I can find no warrant for such an appropriation in the Constitution, and I do not believe that the power and duty of the General Government ought to be extended to the relief of individual suffering which is in no manner properly related to the public service or benefit.
Thomas Jefferson believed that

Congress had not the unlimited powers to provide for the general welfare, but were restrained by those specifically enumerated; and...it was never meant that they should provide for that welfare but by the exercise of the enumerated powers.
In 1921, President Warren G. Harding warned
Just government is merely the guarantee to the people of the right and opportunity to support themselves. The one outstanding danger of today is the tendency to turn to Washington for the things which are the tasks or the duties of the forty-eight [now fifty] commonwealths.
At a time when the federal government had become increasingly comfortable taking on functions that were not within its constitutional purview, LDS Church President David O. McKay wrote that
No government owes you a living. You get it yourself by your own acts--never by trespassing upon the rights of your neighbor, never by cheating him. You put a blemish on your character the moment you do.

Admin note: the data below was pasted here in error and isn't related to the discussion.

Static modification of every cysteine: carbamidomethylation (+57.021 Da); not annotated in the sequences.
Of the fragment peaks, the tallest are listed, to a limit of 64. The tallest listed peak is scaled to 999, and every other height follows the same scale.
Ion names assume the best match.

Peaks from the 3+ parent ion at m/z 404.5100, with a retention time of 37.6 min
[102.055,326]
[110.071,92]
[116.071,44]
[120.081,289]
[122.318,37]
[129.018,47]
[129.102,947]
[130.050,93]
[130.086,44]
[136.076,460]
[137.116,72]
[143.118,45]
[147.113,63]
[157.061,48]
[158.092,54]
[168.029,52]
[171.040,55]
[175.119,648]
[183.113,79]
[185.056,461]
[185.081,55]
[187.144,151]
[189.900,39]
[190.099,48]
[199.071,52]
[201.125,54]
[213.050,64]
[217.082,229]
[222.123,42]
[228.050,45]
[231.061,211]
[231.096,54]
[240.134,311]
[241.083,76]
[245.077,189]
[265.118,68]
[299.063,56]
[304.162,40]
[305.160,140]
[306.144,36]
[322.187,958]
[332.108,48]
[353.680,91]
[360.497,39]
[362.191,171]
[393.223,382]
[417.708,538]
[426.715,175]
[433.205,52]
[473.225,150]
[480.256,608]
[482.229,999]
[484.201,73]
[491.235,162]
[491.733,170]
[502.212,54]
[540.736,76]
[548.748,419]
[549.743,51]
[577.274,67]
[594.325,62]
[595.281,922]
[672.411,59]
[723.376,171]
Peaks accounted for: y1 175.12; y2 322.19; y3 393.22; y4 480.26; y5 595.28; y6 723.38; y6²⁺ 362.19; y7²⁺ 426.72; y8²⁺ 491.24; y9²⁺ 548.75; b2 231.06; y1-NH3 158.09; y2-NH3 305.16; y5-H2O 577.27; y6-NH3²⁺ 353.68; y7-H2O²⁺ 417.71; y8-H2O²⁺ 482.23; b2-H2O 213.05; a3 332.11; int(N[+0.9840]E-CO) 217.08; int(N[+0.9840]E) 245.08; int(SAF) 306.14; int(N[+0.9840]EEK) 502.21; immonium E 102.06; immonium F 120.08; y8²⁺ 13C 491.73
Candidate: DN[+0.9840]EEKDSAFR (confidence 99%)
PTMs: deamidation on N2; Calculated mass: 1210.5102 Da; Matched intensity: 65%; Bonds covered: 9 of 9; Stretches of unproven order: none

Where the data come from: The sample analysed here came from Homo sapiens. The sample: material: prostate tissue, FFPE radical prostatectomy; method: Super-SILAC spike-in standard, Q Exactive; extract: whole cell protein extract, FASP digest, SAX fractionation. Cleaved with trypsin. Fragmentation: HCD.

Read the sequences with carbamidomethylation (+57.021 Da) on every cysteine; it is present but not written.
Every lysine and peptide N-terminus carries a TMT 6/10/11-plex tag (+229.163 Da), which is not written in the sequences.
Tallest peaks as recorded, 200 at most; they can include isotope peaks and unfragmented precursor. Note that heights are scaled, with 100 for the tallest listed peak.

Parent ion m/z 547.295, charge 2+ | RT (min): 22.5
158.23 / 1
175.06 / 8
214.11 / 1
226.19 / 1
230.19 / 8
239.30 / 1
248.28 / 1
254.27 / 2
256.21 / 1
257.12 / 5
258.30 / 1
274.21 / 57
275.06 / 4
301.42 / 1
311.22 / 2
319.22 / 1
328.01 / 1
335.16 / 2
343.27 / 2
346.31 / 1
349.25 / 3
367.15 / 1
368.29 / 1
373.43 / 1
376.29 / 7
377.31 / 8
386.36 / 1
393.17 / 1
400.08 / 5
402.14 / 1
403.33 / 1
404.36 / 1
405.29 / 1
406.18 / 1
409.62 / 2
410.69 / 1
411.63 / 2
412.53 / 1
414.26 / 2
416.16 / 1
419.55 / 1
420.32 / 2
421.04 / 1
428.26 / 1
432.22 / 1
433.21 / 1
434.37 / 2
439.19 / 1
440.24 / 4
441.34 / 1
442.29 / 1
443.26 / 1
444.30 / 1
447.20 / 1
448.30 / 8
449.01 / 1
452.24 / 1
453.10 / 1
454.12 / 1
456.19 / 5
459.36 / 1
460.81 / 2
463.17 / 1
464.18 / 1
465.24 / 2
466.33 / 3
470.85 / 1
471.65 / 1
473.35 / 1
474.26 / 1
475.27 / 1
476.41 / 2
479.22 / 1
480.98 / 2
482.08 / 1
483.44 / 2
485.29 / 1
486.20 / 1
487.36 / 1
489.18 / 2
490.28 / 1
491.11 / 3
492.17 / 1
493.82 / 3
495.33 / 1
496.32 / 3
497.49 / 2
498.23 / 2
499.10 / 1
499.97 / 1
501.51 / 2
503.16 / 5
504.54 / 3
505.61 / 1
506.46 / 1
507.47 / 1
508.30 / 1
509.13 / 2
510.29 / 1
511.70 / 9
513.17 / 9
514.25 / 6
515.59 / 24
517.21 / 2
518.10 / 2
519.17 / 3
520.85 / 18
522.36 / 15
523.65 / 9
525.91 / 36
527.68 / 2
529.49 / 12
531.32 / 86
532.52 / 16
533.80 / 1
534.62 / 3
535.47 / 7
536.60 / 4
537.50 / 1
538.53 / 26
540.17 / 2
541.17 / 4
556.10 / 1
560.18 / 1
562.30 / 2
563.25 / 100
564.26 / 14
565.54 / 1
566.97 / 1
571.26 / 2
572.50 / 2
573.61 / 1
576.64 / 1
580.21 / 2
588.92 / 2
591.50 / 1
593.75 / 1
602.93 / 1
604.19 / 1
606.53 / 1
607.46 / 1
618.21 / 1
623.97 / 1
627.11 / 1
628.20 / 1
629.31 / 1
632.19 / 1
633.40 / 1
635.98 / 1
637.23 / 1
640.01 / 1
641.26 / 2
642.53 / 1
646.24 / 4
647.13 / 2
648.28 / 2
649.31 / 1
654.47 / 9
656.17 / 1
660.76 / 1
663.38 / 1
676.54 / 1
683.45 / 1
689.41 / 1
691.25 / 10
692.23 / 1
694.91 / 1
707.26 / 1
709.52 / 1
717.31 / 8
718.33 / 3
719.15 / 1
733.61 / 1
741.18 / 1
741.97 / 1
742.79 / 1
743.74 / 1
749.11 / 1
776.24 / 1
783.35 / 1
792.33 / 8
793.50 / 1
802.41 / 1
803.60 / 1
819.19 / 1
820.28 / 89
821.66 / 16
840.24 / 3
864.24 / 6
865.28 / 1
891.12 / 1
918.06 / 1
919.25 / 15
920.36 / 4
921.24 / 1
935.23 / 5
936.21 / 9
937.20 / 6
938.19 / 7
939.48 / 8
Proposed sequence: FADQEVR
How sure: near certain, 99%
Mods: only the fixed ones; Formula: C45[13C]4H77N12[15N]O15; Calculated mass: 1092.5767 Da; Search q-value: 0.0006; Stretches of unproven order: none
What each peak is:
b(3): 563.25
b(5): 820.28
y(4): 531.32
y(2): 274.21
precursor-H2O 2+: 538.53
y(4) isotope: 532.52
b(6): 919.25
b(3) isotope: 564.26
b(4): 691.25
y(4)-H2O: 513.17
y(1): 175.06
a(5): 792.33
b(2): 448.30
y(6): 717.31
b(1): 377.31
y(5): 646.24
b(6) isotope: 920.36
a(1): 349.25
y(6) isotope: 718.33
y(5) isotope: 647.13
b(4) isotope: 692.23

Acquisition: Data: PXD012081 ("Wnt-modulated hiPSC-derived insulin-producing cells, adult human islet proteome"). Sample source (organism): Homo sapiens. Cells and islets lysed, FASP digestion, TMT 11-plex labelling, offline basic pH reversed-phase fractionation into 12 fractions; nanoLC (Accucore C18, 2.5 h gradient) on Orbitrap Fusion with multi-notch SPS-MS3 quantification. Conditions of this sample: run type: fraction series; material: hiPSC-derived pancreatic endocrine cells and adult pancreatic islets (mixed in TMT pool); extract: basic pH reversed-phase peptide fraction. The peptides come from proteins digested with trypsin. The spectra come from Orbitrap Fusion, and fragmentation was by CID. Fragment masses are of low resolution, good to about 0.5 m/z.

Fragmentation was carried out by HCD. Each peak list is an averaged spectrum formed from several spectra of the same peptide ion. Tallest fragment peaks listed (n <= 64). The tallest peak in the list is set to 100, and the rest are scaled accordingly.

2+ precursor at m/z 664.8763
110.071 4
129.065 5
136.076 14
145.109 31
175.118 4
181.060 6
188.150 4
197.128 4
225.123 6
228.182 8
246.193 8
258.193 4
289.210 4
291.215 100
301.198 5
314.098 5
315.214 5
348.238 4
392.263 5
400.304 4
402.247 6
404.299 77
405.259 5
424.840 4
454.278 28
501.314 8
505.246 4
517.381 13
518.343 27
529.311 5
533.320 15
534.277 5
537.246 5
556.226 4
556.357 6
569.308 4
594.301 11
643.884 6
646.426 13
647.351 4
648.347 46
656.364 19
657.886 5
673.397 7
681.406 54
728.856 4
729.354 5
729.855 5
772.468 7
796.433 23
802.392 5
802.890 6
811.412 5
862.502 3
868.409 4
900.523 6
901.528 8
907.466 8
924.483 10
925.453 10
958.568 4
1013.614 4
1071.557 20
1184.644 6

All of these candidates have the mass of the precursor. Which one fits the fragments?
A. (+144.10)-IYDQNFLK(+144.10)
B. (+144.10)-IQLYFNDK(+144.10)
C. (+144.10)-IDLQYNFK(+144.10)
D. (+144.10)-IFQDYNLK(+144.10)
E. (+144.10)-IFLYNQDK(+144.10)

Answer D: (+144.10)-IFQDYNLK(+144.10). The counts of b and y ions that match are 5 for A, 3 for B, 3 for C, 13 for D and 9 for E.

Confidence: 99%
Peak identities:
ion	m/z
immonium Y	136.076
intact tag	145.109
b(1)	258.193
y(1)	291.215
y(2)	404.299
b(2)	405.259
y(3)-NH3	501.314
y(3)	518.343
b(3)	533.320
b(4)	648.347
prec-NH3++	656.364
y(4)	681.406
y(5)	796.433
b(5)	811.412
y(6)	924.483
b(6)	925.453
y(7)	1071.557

Some advocates of a "living" Constitution are clear that they understand that the federal government has gone far beyond the powers that it was originally understood to have. Peter Zavodnyik writes:
The Constitution was a product of the classical theory of republican government which embraced a minimalist, even negative approach to public power. ...Such a system might have been appropriate for the eighteenth century... And so it is with the federal government--the demands made upon it over the last two centuries have grown, and it has responded accordingly. In the process, it has assumed powers that were not granted to it by either the Constitutional Convention or subsequent amendments. ...only by exceeding its designated sphere has the government been able to maintain a large middle class and the political stability that comes with it.
I agree, but I disagree. The federal government has gone far beyond what the original thinkers said was its charter. How this can be a good thing, though, I can't comprehend.